Thanks for Alexa’s innovative technology, you needn’t worry about the electricity you could waste by leaving the skill on all night, either.
Simply ask Alexa to set a sleep timer for however long you think it’ll take you to get to sleep—we recommend thirty minutes—and allow Alexa to take care of things while you drift slowly into your slumber.
Artificial intelligence has become a big resource in the healthcare industry in recent years, and 2019 shows it making its mark in the Alexa skills, too.
This app works by listening to your symptoms and suggesting possible causes of those symptoms, from conditions that may match your symptoms.
The more you utilize this skill, the more the app will learn about you, and suggestions will become more accurate and therefore useful over time.
It’s worth bearing in mind that, as intelligent as artificial intelligence is, it cannot replace seeing a real doctor.
If you think you might have a serious health condition or are worried about symptoms you’re displaying, please seek medical attention as soon as possible.
TED Talks have been around for ages, providing ordinary people like you and me with an insight into the world of extraordinary people for years.
In late 2018, TED Talks transferred their talks onto an Alexa skill, so they’re there for you to listen to in seconds.
They’re perfect for when you get home from a long day and want to learn about something interesting or expand your knowledge in a certain area, but don’t necessarily want to put effort into it.
If you’re not sure what you want to listen to, TED Talks has you covered there, too, allowing you to ask Alexa to play a random Alexa skill instead.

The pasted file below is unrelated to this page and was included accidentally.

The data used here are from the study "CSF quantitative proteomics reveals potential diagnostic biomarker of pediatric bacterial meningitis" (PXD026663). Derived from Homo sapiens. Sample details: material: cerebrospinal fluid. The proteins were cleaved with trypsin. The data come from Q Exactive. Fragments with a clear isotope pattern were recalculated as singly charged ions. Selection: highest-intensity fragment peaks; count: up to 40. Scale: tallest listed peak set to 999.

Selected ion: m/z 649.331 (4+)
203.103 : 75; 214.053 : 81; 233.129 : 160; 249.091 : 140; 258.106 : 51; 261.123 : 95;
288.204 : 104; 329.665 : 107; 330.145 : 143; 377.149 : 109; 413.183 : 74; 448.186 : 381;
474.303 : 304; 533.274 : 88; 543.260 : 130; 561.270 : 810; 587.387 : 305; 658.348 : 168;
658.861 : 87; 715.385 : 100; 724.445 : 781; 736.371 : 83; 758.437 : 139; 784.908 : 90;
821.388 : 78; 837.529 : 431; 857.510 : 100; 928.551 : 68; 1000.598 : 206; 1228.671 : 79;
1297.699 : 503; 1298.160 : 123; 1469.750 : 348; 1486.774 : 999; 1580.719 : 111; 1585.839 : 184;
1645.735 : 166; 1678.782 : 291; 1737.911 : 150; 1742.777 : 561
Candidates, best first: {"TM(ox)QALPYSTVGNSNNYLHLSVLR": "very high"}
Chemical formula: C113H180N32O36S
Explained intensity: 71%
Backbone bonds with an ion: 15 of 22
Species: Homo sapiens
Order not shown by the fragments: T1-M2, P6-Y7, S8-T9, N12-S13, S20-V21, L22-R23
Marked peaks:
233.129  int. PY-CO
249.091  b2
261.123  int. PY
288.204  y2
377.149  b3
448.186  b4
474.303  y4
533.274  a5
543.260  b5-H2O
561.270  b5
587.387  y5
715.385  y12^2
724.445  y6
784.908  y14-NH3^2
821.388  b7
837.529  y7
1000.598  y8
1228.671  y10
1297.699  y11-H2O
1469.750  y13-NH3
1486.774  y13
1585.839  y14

Mind Blown is an Alexa brain training skill that helps to test and improve your memory through a series of game modes that adapt to different preferences and situations.
If you’ve noticed that your memory is starting to decline, or was never too great to begin with, an Alexa skill like Mind Blown will help you to hone in on the skills that you do have and develop more to help you retain information for longer.
It’s also a great test of time in an age where everyone’s trying to balance a hundred things at once, as this game forces you to focus on one thing at a time if you want to progress forward.
For that reason, though it may not seem like it, we recommend this game for anyone looking to relax of an evening or to challenge their friends to see who really does have the worst memory.
Health Care Genius
This Alexa skill works by helping users to gain a better understanding of the healthcare field by providing easy to understand explanations of common healthcare-related questions.
To utilize this app, all you need to do is enable it in the skills section of your Alexa app and then ask your device, “Alexa, ask Health Care Genius ‘what’s a deductible?’”.
This app is useful for those suffering from chronic illnesses, conditions or diseases who want to find out more about the condition they’re suffering from.
It’s also good for those who have been recently diagnosed with something, or have a one-off illness that wasn’t explained well to them, giving them a place they can go to easily access information.